5-page PDF of the Governator's decision:

What was most striking about the denial was the section quoted below on pages 4 (bottom) to 5 (top):

"The dedication of Williams’ book “Life in Prison” casts significant doubt on his personal redemption. This book was published in 1998, several years after Williams’ claimed redemptive experience. Specifically, the book is dedicated to “Nelson Mandela, Angela Davis, Malcolm X, Assata Shakur, Geronimo Ji Jaga Pratt, Ramona Africa, John Africa, Leonard Peltier, Dhoruba Al-Mujahid, George Jackson, Mumia Abu-Jamal, and the countless other men, women, and youths who have to endure the hellish oppression of living behind bars.” The mix of individuals on this list is curious. Most have violent pasts and some have been convicted of committing heinous murders, including the killing of law enforcement.

"But the inclusion of George Jackson on this list defies reason and is a significant indicator that Williams is not reformed and that he still sees violence and lawlessness as a legitimate means to address societal problems."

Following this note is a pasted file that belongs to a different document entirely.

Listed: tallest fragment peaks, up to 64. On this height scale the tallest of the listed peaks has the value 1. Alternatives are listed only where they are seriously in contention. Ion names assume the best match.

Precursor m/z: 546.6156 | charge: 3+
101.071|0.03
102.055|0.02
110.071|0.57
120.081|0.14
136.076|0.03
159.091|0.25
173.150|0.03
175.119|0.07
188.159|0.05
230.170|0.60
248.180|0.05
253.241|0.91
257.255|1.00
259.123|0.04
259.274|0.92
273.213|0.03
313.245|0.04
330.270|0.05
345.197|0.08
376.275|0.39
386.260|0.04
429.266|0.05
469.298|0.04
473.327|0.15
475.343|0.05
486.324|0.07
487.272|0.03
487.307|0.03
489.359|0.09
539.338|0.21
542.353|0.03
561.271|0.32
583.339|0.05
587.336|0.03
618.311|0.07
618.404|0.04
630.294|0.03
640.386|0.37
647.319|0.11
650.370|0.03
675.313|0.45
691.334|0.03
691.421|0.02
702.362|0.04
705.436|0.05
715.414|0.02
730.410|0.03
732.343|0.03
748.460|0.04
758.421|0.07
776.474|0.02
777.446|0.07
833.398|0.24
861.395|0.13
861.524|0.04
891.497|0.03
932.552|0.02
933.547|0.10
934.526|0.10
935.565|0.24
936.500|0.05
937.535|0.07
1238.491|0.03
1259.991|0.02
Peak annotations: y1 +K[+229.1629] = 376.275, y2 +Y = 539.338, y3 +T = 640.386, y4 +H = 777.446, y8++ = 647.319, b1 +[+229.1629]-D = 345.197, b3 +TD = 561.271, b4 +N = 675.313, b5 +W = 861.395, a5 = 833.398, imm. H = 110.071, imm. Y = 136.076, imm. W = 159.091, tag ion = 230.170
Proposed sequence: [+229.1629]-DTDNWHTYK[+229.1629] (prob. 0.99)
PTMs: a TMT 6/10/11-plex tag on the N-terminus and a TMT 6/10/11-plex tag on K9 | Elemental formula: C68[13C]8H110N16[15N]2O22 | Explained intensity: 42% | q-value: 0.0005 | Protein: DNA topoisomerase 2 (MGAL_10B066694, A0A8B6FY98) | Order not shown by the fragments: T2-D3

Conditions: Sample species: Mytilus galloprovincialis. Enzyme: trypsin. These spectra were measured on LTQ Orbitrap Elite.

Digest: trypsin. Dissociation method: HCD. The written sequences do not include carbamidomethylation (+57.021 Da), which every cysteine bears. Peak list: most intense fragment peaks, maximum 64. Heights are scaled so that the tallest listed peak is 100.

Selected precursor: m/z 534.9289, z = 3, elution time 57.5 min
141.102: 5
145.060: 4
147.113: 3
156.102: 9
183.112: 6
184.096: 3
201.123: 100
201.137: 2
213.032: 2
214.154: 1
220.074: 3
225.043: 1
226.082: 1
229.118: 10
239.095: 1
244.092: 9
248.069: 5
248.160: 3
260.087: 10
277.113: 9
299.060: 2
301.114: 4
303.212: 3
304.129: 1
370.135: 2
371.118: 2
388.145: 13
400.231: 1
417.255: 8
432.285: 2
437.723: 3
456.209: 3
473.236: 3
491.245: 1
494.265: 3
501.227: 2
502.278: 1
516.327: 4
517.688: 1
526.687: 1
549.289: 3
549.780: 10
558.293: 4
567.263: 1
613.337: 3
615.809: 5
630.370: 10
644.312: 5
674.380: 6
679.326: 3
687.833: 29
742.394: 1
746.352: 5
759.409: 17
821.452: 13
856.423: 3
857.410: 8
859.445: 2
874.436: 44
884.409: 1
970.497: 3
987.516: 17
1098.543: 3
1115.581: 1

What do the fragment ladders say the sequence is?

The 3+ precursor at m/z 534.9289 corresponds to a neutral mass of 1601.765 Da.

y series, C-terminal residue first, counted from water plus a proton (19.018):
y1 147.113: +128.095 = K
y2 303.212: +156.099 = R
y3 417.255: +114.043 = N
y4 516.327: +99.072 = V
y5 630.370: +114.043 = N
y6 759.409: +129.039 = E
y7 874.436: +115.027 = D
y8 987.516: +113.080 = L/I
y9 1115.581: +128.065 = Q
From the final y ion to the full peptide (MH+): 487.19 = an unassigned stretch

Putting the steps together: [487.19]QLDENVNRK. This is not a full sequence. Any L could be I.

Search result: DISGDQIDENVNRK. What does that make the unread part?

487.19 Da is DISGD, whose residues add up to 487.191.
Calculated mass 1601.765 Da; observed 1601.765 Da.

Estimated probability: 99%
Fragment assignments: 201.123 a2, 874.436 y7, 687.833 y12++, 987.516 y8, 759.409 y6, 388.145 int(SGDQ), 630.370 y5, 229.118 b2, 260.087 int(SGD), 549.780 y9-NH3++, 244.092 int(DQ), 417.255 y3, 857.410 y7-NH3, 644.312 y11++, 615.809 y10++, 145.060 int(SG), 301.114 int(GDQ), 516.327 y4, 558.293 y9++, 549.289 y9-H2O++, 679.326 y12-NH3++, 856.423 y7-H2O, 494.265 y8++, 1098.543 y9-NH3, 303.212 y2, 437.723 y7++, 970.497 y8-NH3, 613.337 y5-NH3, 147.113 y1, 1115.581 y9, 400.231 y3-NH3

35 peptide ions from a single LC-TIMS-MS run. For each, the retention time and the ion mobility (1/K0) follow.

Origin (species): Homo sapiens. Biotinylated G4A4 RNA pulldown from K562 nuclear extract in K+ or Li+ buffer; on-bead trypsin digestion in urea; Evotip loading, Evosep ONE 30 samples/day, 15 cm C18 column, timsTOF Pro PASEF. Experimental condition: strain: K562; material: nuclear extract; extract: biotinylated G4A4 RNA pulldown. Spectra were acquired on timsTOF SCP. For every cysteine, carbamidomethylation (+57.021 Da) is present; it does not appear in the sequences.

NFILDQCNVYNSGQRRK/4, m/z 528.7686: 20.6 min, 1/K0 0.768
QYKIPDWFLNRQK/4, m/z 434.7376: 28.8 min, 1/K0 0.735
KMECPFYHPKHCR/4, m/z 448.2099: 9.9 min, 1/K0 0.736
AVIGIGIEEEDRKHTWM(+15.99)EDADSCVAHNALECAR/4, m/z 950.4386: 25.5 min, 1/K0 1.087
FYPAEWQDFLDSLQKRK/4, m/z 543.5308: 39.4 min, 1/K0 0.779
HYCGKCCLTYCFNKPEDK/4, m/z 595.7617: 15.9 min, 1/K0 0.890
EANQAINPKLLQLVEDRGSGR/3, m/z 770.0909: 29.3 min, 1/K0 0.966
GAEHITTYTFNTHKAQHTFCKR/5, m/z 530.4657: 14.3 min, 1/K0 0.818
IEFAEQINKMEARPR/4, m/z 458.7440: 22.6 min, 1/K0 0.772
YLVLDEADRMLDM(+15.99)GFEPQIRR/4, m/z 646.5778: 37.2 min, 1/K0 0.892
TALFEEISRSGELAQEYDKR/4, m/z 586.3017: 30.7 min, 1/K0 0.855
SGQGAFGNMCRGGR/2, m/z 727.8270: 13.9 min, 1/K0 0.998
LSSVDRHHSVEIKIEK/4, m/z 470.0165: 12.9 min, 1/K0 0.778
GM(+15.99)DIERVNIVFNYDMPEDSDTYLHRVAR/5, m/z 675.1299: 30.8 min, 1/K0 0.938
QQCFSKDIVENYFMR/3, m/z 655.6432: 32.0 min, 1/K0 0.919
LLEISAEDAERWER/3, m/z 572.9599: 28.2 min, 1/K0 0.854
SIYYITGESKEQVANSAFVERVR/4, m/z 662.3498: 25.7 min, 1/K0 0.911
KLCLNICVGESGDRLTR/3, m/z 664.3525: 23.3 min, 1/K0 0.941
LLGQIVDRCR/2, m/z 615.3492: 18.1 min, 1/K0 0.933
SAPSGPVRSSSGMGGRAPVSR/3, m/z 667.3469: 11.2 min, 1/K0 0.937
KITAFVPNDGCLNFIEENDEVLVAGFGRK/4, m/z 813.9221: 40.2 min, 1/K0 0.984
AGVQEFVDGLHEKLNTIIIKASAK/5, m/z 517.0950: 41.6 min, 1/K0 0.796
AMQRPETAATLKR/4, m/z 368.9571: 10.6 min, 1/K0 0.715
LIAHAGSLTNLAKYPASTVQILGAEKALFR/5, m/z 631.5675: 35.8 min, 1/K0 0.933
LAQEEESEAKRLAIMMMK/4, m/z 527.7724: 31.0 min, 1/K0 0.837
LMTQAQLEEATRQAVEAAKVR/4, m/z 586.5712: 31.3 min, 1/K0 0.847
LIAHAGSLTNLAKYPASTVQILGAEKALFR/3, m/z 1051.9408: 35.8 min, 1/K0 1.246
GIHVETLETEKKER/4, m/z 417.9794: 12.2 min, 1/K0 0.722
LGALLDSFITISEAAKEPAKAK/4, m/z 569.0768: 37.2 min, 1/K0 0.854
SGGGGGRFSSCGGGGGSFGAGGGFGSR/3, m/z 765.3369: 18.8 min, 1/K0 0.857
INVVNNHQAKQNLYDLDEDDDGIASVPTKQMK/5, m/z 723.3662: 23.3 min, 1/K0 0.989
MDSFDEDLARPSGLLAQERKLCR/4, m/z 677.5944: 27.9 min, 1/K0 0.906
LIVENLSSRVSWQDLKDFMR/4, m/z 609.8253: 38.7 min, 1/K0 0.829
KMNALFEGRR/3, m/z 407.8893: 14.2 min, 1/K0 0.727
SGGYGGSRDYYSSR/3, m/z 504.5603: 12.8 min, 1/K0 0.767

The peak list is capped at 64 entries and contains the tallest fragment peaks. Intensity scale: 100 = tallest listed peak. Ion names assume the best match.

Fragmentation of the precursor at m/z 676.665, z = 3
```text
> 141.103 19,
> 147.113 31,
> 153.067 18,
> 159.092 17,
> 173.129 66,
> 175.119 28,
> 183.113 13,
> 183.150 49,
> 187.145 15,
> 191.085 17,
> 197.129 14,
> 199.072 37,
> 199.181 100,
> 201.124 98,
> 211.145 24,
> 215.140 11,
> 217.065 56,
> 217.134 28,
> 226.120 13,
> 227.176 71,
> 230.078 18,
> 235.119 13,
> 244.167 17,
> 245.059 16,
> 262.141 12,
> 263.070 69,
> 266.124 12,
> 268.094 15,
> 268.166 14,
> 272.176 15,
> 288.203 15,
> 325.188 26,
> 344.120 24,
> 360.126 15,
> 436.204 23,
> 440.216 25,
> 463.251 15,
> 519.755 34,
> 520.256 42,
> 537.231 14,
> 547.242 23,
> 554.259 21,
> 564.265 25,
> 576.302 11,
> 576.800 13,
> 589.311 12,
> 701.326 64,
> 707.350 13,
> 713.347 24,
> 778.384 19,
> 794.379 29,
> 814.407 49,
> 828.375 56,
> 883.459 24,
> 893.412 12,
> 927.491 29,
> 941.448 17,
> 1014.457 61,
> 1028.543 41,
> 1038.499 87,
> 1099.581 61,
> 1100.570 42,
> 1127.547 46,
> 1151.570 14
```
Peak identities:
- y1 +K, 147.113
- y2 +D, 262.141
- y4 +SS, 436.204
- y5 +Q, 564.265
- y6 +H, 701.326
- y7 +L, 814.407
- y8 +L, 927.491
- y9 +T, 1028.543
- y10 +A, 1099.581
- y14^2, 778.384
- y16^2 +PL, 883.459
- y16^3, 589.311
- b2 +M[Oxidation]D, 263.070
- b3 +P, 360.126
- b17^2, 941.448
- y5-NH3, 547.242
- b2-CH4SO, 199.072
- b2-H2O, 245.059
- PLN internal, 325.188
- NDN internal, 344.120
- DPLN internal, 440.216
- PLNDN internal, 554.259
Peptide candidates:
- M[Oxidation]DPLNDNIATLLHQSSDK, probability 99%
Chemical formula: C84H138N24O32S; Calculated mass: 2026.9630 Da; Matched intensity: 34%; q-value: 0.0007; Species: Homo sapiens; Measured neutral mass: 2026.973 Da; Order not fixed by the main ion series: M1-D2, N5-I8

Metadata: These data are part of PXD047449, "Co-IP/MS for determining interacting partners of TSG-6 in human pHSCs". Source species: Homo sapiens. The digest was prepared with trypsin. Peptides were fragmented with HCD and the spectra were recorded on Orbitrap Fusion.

Consequently, this was a deliberate act of murder commited before the eyes of the world and specifically targeted at the right wing to win their lagging support and the oppressed peoples of the United States and the world as a gesture of contempt, hatred and provocation.

However, the actions of Schwarzenegger and his political class has further exposed the true character of the ruling class in America. People have condemned this lynching throughout the United States and the world. It has galvanized a broad coalition in opposition to the racist death penalty and has intensified the debate over capital punishment and the genuine character of the American national security state.